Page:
Moving on up
Published 12:00 am Monday, May 29, 2006
Local teacher Sherita Williams has a lot to be proud of.
In less than a month, she went from elementary school teacher to junior high principal and Southern Association of Colleges and Schools, or SACS, commissioner.
“They had been looking for someone from West Alabama to serve on the board,” Williams said, “and to my understanding no one from this area has ever served.”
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As a commissioner, Williams is required to attend state meetings and is also responsible for setting the standards and guidelines area schools have to meet in order to get and maintain accreditation.
“I’m excited about it. I am curious to learn about everything it will entail,” she said. “This is an opportunity for me to meet and work with the big decision makers of the public school system.”
But Williams’ position as SACS commissioner isn’t the only new role she will assume in Alabama public education.
At Tuesday’s Demopolis City Schools Board of Education meeting, the board reluctantly accepted her request of resignation from U.S. Jones School where she teaches fourth and fifth grade.
Williams recently accepted a position as principal at Kinterbish Junior High in the Sumter County school system. She begins her new job Monday.
“It’s a good reflection on us and on the school system to have a teacher moving up like that,” Demopolis Superintendent Wesley Hill said at Tuesday’s meeting.
“I’ve been here at U.S. Jones for almost 11 years,” Williams said. “I am ready for a change, but it’s a bittersweet kind of change.”
Williams, who was born and raised in Demopolis, began her teaching career as a first-grade teacher in Perry County in 1994. Shortly after, Williams moved back to Demopolis in the summer of 1996.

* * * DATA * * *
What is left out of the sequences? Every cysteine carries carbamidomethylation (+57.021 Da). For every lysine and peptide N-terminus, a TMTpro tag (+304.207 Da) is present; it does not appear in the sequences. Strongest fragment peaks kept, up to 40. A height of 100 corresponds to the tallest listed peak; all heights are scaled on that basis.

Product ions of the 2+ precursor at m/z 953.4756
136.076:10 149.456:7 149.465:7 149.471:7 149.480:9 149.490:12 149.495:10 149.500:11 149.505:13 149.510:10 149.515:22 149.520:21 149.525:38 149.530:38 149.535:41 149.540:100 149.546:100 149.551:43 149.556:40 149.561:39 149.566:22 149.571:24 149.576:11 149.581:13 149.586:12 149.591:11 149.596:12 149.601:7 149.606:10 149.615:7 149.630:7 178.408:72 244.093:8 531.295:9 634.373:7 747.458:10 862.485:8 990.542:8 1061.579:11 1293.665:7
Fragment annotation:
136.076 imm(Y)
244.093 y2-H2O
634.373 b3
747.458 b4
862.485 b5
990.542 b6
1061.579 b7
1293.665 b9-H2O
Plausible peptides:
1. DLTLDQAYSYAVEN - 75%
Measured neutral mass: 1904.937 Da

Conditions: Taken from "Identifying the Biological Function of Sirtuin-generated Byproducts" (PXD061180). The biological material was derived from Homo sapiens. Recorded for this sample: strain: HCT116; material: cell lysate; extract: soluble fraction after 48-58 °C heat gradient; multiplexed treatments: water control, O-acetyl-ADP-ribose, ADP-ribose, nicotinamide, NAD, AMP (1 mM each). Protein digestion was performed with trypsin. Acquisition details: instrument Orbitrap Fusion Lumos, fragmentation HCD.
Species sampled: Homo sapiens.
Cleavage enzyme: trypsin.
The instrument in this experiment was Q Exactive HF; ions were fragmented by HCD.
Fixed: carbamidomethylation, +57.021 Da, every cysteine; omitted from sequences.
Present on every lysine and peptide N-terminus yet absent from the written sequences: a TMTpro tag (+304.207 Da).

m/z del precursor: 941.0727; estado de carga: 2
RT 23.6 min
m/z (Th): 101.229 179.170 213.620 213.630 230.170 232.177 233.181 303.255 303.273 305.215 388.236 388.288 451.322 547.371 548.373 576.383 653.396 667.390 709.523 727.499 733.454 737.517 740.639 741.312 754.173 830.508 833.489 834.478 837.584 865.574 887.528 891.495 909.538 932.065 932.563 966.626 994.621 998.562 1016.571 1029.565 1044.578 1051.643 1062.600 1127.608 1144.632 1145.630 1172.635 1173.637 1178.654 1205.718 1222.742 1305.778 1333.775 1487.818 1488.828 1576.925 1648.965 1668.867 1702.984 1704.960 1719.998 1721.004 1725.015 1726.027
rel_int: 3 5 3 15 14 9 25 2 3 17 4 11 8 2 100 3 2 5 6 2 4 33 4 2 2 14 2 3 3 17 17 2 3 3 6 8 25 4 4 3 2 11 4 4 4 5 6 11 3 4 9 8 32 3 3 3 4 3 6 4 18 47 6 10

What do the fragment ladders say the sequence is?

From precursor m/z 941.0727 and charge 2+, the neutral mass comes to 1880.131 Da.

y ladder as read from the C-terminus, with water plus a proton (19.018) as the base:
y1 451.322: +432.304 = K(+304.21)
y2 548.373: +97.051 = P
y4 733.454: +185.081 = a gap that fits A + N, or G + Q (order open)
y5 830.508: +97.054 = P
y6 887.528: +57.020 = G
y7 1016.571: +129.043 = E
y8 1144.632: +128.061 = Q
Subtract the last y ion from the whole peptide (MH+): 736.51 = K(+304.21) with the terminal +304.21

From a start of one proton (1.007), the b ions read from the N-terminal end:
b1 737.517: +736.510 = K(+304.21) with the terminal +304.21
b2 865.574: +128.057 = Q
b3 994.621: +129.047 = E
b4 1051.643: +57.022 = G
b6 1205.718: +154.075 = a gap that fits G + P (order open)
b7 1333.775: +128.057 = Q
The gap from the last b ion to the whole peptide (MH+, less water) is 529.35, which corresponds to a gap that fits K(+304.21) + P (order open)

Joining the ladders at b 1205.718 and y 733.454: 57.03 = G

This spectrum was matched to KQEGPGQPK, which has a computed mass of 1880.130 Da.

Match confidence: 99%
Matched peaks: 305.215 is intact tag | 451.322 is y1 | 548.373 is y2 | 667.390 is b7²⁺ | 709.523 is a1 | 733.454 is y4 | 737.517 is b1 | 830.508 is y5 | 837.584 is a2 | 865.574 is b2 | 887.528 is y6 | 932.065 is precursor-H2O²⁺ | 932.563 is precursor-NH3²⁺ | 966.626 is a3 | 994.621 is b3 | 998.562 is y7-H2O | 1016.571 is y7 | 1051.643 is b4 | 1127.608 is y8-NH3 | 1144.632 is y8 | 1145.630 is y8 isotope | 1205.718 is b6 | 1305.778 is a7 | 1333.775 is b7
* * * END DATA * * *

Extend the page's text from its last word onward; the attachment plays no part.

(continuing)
Although Williams plans to reside in Demopolis and commute to Kinterbish on daily basis, she said she will still miss her students and the faculty at U.S. Jones.
“It’s just difficult to leave,” Williams said. “But I have a child in Demopolis City Schools, so I still plan on being involved. I just have to change roles.”
As hard as it may be, Williams said the change is something she’s been looking forward to since receiving an Administrative Certificate from the University of Alabama in Birmingham.
“I’ve had my administration degree for several years; now I have a chance to put it to use. My family knows how much I want it,” she said about her husband and two children.
Even though her family is taking it well, Williams can’t say the same for her students.
“I told them the other day. We shared a few tears together, but they handled it better than I thought they would,” she said. “It was the adults who did the most boohooing.”
“I’m happy for her, but I’m sad she’s leaving,” 10-year-old Cadarius DuBose said. “I don’t have a favorite thing to do in her class because I like everything.”
“I don’t want her to leave. She’s a good teacher,” Alabama history lover Christian Corbitt, 10, said. “The new teacher might be as good as her, but I doubt it.”
KaTyerria Eaton, 9, said she will miss Williams, but thinks a new teacher might be a good thing.
“I feel great because the new teacher might be nice and she might pass out candy and she might give more than three goody points,” she said. “But when I leave today, I’m gonna go home and cry.”
One adult who finds it hard to let go of Williams is Selena Banks, Williams’ former homeroom parent.
“I’ve worked with her for the past year just helping her with whatever she needs to make her life better and easier,” Banks said. “I will cry for a month to get over it, but I’m glad she’s getting something bigger and better. She deserves it.”
“I’ve been waiting for this for a long time, but I’ve come to realize that what’s for you, is for you and the powers that be will make that decision,” Williams said. “My only prayer was that when I left Demopolis, I could do so gracefully. And I think this is a very graceful transition.”